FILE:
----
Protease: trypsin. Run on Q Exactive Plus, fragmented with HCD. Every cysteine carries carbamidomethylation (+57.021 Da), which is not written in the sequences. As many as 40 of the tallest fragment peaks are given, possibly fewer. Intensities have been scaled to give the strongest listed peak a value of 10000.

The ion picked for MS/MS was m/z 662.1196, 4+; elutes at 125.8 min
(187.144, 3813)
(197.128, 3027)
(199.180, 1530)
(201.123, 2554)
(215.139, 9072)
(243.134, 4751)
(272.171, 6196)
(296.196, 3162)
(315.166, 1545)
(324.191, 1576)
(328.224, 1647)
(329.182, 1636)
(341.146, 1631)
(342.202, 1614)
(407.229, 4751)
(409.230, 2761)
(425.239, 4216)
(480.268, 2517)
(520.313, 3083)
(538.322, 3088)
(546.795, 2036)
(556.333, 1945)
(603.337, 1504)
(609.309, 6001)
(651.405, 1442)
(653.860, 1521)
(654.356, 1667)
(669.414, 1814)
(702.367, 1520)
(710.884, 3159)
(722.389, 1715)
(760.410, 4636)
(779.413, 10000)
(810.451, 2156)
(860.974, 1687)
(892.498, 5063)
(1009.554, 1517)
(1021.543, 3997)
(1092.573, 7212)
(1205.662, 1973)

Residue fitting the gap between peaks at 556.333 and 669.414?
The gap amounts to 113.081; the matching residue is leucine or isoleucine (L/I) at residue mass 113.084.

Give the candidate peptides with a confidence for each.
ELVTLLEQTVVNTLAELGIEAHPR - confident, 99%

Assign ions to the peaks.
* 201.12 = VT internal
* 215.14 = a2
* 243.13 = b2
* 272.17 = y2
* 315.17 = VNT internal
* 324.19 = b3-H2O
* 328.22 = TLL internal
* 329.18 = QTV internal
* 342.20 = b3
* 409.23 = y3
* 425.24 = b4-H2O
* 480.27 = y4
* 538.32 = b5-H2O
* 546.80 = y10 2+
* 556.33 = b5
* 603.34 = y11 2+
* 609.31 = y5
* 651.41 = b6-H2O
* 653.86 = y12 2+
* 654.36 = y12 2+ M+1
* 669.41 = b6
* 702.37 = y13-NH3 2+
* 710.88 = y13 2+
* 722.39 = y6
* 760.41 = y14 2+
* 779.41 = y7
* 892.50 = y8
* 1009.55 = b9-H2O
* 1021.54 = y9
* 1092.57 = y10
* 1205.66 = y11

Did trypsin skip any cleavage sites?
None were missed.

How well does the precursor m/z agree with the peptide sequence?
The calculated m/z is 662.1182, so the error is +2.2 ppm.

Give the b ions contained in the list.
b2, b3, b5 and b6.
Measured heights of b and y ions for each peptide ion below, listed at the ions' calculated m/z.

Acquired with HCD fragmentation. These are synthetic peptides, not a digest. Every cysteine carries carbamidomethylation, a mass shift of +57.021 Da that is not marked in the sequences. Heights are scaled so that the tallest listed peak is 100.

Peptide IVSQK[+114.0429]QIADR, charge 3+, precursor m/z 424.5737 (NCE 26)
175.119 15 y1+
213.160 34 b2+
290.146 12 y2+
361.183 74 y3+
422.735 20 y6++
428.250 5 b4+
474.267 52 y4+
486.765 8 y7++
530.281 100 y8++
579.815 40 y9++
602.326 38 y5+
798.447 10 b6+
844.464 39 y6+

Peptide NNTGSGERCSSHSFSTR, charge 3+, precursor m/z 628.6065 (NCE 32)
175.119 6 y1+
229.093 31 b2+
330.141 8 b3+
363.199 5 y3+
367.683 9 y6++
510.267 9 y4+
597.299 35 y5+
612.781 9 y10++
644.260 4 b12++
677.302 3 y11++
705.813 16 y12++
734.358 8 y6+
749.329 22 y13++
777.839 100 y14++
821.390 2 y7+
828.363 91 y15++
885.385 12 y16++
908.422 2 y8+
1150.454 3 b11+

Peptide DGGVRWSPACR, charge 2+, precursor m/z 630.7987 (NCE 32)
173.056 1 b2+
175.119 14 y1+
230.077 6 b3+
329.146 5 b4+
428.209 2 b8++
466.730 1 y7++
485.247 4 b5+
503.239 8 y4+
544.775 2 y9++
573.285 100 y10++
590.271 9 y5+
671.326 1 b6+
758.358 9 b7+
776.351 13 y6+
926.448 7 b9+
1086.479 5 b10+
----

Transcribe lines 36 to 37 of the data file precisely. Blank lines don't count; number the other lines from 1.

(810.451, 2156)
(860.974, 1687)